Shaping the plots in U's and V's help reduce that occurrence. Provided the cover is thick enough to shield a buck's view of the opposite end, it forces him to middle to check the entire plot for does. Placing stands on the inside and outside edge of the center allows for most wind directions to work, as well as providing the highest percentage of shots.

Still, that approach isn't always practical. For example, the food plot I was hunting at Fair Chase is surrounded by a mature oak flat. The tall native grasses helped some, but they weren’t tall enough to be used as an effective privacy fence. That's where the lick tree came into play.

"When Steve called on his drive over to ask if I had a post hole digger and a saw he could borrow, I was almost afraid to ask why," John Redmond recalled. "When he explained what he needed it for, I thought he was a little nuts. I changed my mind on that real fast."

deer hunting licking branchSince the food plot was too big to cover, I simply cut a small oak and "planted" it 20 yards in front of my stand. From past experiences, I was confident that all the bucks would check a scrape tree that stood out so prominently. Sure enough, every buck did, including the one I shot. When I returned the next morning to take pictures, two fresh scrapes had already appeared under its branches. This technique has now become a well-used tool in Fair Chase's bag of tricks.

For this to work effectively, just make sure you cut a tree with ample licking branches. Next, bury the base around 2.5 feet deep. Odds are good that it will also be rubbed. So the depth and packing it in good with dirt is important to keep it upright.

Another very trick is to create licking branches from nearby trees along the edge. In many cases, branches can be bent to hang into the plot at nose level. When that's not possible, one can wire or nail branches to the trees and accomplish the same thing.

Though neither approach works as well as "planting" a tree in the plot, it still does help bring more deer into bow range. So long as we are going to manage deer, we may as well increase our shot opportunities as much as reasonably possible.

deer hunting plant treeConclusion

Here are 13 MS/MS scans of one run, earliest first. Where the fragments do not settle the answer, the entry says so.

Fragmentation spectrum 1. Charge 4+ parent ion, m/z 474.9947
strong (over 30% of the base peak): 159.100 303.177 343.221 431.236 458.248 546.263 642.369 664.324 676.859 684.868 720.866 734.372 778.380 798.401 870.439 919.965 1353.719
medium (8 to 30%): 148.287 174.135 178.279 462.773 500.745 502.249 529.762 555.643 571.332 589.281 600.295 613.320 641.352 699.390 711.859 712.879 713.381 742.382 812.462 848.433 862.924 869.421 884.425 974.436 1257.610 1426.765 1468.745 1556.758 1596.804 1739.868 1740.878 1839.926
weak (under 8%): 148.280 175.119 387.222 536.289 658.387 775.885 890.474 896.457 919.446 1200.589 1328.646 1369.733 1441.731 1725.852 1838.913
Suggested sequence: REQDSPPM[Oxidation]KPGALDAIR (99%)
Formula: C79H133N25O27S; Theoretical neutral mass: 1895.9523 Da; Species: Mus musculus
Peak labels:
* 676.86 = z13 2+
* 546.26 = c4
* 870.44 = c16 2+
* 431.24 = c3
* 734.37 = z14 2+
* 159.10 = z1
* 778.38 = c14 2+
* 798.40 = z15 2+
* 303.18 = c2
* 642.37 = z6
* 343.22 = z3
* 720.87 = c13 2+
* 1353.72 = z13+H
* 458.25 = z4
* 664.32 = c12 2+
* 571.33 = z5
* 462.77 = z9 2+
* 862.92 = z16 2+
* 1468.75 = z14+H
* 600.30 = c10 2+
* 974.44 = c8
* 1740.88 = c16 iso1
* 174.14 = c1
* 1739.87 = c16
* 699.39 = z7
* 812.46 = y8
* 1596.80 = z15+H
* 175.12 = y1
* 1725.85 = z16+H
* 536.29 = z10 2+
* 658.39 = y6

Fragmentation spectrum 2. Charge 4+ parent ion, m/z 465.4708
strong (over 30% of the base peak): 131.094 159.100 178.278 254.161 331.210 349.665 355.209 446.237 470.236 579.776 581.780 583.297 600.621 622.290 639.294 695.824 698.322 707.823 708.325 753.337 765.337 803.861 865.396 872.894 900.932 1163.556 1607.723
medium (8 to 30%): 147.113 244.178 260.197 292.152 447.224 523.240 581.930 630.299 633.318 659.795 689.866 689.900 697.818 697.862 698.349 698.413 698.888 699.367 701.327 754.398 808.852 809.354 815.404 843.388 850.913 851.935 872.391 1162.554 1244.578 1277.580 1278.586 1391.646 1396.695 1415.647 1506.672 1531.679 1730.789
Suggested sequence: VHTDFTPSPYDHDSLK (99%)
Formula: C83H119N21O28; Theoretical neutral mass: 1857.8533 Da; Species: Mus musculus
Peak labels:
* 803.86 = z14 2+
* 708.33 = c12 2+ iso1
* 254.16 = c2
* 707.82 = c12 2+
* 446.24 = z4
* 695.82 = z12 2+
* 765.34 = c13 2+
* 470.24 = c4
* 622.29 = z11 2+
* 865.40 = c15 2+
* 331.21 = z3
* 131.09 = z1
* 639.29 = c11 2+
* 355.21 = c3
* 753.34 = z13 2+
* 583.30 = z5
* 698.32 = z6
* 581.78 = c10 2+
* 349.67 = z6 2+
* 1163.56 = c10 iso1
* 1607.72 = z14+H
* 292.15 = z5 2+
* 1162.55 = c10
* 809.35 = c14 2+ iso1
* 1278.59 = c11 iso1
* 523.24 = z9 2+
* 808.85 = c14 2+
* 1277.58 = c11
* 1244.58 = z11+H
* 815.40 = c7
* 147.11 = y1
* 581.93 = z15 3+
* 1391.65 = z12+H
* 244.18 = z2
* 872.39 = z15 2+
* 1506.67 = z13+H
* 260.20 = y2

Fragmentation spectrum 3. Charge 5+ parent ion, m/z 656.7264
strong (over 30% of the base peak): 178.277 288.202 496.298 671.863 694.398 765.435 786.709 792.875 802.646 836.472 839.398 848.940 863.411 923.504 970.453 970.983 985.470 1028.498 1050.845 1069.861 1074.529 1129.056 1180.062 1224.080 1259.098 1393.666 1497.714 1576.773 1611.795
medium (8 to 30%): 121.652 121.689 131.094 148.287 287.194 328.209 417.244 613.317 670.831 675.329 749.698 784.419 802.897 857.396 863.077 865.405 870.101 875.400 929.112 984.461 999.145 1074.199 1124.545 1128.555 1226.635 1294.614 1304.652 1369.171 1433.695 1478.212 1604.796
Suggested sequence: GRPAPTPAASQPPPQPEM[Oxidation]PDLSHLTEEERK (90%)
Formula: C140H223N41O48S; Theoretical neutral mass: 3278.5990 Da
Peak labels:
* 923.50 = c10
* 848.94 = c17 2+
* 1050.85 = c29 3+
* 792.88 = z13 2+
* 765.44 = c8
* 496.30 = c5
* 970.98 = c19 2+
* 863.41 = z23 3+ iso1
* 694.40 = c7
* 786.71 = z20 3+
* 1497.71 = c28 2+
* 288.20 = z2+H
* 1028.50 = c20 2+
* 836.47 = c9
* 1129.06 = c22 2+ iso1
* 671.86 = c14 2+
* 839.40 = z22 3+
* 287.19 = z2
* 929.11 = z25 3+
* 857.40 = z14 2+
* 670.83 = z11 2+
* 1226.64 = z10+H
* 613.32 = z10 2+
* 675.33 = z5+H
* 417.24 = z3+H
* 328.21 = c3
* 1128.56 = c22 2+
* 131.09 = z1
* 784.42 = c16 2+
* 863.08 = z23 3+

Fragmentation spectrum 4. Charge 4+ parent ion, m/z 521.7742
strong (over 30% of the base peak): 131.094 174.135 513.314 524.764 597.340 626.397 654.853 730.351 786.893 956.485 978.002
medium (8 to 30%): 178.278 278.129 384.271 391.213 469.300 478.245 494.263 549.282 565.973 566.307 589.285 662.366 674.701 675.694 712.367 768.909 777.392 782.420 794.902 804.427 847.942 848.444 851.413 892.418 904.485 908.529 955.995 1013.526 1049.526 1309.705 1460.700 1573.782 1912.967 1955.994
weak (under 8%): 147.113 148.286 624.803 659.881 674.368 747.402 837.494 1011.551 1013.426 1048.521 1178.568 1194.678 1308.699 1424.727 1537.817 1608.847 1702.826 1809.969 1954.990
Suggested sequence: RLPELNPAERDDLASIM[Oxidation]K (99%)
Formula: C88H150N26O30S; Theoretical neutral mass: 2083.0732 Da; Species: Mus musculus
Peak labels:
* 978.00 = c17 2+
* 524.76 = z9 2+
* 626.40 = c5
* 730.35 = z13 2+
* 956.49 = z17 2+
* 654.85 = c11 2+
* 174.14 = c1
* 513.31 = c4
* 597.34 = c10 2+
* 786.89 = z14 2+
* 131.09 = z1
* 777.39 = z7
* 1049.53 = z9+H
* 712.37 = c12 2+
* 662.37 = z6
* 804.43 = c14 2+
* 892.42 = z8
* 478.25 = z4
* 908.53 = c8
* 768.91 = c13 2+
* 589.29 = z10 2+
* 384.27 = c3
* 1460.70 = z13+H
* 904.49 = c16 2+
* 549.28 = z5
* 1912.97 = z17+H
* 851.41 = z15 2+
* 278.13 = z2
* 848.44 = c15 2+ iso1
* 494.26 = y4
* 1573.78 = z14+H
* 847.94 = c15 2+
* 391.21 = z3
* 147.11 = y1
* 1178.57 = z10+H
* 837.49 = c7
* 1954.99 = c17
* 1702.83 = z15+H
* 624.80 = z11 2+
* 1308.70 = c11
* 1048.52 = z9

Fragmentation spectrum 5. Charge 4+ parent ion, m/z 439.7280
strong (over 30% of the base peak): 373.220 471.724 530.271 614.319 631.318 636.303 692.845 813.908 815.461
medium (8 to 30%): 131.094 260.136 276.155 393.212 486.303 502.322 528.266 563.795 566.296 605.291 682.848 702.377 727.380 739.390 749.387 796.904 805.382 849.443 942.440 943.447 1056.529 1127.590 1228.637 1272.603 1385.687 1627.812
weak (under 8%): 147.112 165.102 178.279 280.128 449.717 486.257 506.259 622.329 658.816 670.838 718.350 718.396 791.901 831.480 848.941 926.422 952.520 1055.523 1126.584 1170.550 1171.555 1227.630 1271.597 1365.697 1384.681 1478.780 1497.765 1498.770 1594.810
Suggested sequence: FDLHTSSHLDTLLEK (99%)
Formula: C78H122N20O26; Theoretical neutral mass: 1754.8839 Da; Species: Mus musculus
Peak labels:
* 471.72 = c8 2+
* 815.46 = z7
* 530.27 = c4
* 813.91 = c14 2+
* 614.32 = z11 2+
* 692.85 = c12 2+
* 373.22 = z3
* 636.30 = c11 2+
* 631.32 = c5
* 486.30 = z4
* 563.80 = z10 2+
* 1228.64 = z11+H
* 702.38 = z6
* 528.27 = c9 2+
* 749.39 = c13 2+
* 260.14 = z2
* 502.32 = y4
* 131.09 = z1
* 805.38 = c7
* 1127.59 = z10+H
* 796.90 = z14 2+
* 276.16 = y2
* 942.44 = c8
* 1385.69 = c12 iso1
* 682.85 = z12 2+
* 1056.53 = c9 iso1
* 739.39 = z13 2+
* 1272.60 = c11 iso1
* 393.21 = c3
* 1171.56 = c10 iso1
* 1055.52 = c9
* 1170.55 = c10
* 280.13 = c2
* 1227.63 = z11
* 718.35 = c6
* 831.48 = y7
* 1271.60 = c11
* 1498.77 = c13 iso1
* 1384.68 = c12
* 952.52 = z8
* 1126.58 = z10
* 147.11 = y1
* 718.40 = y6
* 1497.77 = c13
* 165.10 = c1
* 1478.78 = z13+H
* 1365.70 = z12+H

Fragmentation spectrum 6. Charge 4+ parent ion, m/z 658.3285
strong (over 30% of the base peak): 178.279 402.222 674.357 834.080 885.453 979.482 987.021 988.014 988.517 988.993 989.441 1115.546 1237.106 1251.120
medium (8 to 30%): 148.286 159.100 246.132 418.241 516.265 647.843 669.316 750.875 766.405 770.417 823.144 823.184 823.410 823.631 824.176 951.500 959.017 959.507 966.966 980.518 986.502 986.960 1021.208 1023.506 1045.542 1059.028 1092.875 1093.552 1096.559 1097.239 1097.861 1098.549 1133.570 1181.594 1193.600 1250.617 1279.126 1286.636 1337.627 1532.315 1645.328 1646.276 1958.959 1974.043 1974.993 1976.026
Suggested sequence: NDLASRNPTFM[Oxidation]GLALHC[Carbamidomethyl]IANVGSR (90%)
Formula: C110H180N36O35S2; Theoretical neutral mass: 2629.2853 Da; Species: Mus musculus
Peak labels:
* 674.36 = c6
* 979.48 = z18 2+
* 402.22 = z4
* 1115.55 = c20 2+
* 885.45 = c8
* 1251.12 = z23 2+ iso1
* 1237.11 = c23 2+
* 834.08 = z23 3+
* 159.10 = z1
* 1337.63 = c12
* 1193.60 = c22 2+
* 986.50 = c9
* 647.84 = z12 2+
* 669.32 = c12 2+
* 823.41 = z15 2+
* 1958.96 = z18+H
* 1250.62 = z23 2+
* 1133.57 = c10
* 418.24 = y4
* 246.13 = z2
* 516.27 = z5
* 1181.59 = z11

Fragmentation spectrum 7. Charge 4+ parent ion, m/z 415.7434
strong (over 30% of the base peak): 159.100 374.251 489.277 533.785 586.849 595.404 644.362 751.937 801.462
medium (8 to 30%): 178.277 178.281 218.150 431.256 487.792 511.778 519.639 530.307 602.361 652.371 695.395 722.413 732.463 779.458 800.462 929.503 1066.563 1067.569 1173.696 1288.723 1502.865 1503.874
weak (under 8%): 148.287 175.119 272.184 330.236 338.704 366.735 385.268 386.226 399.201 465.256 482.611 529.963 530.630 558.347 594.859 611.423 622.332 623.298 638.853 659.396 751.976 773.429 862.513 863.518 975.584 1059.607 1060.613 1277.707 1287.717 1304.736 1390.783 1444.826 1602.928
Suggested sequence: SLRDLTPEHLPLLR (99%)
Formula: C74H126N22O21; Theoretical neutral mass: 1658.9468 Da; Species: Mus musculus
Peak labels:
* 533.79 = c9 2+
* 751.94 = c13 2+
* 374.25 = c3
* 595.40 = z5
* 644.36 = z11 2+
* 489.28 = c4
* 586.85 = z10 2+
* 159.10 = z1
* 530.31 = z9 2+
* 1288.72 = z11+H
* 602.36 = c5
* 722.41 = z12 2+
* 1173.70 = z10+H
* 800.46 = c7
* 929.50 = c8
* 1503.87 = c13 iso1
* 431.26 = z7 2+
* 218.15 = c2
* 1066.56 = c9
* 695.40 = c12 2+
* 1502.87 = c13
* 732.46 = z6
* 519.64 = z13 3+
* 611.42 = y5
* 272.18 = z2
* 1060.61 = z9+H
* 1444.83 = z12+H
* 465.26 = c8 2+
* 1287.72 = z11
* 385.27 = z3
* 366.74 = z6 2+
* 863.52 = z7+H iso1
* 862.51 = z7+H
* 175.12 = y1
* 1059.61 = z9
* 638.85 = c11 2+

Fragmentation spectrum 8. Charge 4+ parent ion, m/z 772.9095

Though having the quantity of land Fair Chase Outfitters has certainly helps when managing deer, one can produce great results on far less. The trick is really giving deer everything they want, hunting it smart to allow them to feel safe, and stacking the odds through food plots, water and deer management.

In the case of my 200-acre lease, I knew the age structure just wasn't there the first year I leased it. So, I didn't hunt it that year. Instead, I made sure the deer had ample food, no reason to leave and gave them a year to grow up. My efforts paid off handsomely the second season, with my taking of a 4.5-year-old, wide 10-point.

In years past, I owned a 40-acre piece of ground. Again, it was in a poor trophy buck area, surrounded by heavy hunting pressure. These same principles allowed me to take several mature bucks from that property, as well.

I could provide many more examples, but the point is the same in each. Believing you need a lot of land to produce results is simply not true. Regardless of if you have 40 or 4,000 acres to hunt, I encourage you to give these techniques a try. You just may be pleasantly surprised with the results.

A Closer Look at Fair Chase Outfitters

Houston, Minnesota's Fair Chase Outfitters is a 4,000-contiguous acre chunk of prime whitetail habitat. Having practiced deer management for almost 10 years, this nearly exclusively bow-only operation, from its accommodations to opportunities at trophy bucks, is one of the finest I've ever had the pleasure to hunt.

So, what makes Fair Chase such a primo place to bag a buck of a lifetime? The simple answer is that owner John Redmond set the goal of creating a whitetail hunting utopia. Next, there's the top-end staff. Head guide Chris Behrens knows both mature bucks and the area's rolling timber like the back of his hand. I also contribute as a habitat consultant. Together, we share the common goal of making Fair Chase the best it can be. Of course, that’s helped greatly by having superior ground to manage.

Next, one must add in the staggered timber stand improvement plan, which results in a wide range of thick and nasty areas to more open oak flats. The introduction of native grasses provides extra protective cover. Then, top that off with numerous ponds and strategically located food plots.

Finally, one must add all of this to Fair Chase's aggressive doe and management buck harvest plans. The end result is superior habitat that the resident bucks have less desire to leave. In turn, that plays beautifully into their plans of making the remaining monsters more killable.

Fair Chase Outfitters, John Redmond

32406 Stinson Ridge Rd., Houston, Minnesota 55943

Phone: (507) 896-5646, E-Mail:

Web Site: